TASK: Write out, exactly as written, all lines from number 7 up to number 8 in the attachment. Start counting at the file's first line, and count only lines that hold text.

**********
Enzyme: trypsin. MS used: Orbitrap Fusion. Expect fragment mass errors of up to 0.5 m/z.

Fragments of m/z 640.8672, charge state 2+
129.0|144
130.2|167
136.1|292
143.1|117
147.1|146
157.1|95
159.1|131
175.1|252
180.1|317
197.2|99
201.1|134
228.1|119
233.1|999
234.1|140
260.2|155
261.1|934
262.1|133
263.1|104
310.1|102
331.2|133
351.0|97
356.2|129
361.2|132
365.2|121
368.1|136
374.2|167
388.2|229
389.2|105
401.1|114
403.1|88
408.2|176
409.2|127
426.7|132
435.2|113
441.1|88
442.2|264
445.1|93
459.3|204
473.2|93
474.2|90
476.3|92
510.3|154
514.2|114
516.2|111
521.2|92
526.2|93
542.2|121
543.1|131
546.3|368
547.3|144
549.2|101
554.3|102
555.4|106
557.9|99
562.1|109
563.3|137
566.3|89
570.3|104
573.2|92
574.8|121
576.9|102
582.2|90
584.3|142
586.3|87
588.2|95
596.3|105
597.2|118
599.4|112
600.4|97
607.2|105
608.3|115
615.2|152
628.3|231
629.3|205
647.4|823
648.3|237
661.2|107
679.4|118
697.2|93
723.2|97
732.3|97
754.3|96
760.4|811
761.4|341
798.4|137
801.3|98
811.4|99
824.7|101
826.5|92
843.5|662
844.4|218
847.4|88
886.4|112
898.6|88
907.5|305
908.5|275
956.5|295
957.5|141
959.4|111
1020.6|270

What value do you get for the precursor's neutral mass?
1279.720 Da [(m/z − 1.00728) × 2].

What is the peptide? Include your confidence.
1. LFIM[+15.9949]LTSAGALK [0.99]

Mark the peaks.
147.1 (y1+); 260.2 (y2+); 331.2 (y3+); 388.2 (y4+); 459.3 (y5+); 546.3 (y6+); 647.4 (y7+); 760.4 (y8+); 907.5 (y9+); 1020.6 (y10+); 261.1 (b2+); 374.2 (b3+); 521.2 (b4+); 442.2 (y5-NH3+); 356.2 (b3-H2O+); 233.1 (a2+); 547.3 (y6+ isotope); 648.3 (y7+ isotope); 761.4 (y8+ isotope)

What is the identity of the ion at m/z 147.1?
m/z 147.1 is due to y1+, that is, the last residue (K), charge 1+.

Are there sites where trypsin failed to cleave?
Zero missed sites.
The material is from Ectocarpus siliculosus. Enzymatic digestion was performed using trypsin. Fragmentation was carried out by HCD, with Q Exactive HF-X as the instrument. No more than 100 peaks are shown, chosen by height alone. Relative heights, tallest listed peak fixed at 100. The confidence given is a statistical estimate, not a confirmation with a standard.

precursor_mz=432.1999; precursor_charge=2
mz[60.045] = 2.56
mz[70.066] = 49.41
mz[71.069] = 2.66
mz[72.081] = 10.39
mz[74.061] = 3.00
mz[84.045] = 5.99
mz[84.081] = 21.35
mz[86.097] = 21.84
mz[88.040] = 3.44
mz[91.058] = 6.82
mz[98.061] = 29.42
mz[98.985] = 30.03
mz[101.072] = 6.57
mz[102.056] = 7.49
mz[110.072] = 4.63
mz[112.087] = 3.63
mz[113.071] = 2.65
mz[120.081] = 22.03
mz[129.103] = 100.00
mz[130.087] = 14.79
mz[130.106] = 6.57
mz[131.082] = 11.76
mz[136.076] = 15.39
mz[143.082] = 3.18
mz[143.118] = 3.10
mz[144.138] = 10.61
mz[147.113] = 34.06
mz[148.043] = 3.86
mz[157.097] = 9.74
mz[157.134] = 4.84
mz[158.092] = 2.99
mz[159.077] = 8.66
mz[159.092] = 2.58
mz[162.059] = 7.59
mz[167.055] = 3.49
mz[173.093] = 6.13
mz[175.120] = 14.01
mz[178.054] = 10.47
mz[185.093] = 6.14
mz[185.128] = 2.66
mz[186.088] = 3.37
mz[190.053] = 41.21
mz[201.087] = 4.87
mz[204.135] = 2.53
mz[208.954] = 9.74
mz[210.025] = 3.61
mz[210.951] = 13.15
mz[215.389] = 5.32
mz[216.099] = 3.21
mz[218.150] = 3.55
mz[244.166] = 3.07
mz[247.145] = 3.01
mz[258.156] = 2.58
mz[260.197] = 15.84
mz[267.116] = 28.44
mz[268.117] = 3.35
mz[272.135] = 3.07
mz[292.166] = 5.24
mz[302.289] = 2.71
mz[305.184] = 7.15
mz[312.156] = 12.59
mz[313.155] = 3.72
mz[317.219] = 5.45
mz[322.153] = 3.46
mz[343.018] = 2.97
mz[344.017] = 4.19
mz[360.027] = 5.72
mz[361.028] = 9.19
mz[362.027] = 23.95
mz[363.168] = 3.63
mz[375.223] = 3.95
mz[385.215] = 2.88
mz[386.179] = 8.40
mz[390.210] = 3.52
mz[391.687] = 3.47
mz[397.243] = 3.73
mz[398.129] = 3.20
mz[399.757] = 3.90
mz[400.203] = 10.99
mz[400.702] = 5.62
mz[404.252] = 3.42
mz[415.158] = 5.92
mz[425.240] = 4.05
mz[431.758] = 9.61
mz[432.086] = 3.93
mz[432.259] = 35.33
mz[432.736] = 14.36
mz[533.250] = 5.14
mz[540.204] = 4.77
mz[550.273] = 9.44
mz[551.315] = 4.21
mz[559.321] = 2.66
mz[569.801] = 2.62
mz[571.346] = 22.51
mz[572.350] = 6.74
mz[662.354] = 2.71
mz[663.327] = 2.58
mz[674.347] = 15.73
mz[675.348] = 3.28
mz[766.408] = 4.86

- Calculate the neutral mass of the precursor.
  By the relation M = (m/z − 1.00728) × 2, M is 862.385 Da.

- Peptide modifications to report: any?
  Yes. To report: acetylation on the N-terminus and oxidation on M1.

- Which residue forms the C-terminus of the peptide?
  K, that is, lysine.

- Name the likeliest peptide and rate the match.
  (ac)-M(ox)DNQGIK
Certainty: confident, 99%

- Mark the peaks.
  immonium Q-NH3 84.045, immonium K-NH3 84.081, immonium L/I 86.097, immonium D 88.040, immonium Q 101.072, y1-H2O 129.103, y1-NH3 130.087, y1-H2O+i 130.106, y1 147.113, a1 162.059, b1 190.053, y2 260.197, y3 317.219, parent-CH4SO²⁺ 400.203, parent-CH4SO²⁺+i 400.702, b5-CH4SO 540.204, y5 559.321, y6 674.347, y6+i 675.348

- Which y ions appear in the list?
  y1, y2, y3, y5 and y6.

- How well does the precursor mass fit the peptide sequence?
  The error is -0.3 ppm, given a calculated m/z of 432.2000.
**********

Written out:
147.1|146
157.1|95